Sao Tome and Principe and the EU

Ukraine: Speech on behalf of High Representative/Vice-President Josep Borrell at the EP debate

Brussels, 09/02/2021 - 20:41, UNIQUE ID: 210209_29
HR/VP speeches

Speech delivered by Valdis Dombrovskis, Executive Vice-President for an Economy that Works for People and Commissioner for Trade, on the Report on the Implementation of the EU’s Association Agreement with Ukraine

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Madam Chair, Honourable Members,

First of all, I would like to thank Mr Gahler for his comprehensive report.

The European Union has stood by Ukraine since Russia began its military aggression and then illegally annexed Crimea in 2014.

Ukraine remains high on the European agenda. We continue to provide political, financial and technical assistance as support for its reform agenda to build a more resilient economy. We stepped up support, especially during this crisis, where the EU is showing solidarity with Ukraine during the pandemic.

Our support for Ukraine’s independence, sovereignty and territorial integrity within its internationally recognised borders has been steadfast since the aggression began in the country’s southern and eastern regions.

The ceasefire that has largely been holding - though with a recent spike in violence - since last July is an undeniable breakthrough. It brings tangible improvement on the ground. However, the overall pace of progress towards the peaceful and sustainable resolution of the conflict remains too slow.

While Ukraine must be praised for its constructive approach and President Zelenskyy’s efforts, Russia must reciprocate. The EU expects Russia to use its considerable influence over the armed formations that it backs. There is no place in 21st century Europe for using force to alter the boundaries of a sovereign country.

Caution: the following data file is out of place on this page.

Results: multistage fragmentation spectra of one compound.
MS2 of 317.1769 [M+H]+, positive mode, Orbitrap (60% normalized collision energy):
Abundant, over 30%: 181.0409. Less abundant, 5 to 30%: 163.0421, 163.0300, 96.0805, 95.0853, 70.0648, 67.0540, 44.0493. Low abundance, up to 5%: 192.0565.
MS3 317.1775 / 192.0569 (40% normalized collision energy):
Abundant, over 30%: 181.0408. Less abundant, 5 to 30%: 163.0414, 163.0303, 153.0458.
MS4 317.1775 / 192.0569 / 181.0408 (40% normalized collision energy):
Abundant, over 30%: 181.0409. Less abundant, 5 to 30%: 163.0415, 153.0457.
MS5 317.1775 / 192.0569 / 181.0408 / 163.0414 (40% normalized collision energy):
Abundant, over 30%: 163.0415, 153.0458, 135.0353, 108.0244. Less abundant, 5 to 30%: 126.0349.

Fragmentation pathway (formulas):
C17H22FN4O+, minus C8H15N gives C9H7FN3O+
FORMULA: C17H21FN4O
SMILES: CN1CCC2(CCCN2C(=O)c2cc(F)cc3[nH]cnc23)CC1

Enforcement of our sanctions in response to the undermining of Ukraine’s sovereignty and territorial integrity by Russia is consistent and unwavering. Sectoral sanctions were rolled over in December 2020 by the European Council. The duration of these sanctions against Russia remains linked to the complete implementation of the Minsk agreements. The individual sanctions regime has only become wider over the years, in response to further Russian undermining of Ukraine’s sovereignty and territorial integrity. The sanctions regime targeting the Crimean peninsula is also consistently enforced. We have also put a new sanctions regime in place that allows the Council to impose asset freezes and travel bans on persons it deems to have committed serious human rights violations. If Member States call for it, we are ready to make use of the EU Global Human Rights Sanctions Regime against Russia.

Then, the EU stands firmly by Ukraine on its reform pathproviding unprecedented financial and technical support. We are supporting Ukraine with a new Macro-Financial Assistance programme worth €1.2 billion to help mitigate the economic impact of the pandemic. Its first tranche of €600 million was disbursed in early December.

The EU-Ukraine Association Agreement is a unique platform for Ukraine to advance on its reform path, bringing our economies and societies closer together.

And the agreement is producing results:  many years of uninterrupted growth stimulated by the Deep and Comprehensive Free Trade Area. The pandemic set back this development last year, but we hope to return to positive tendencies soon.

The agreement has an immense potential, and the EU is ready to explore all possibilities to continue enhancing our sectoral cooperation and economic integration.

As you rightly indicate in the report, implementing the Agreement, including its Deep and Comprehensive Free Trade area, must remain a top priority. We will discuss the next steps for developing our bilateral relations in the post-pandemic period at this week’s EU-Ukraine Association Council.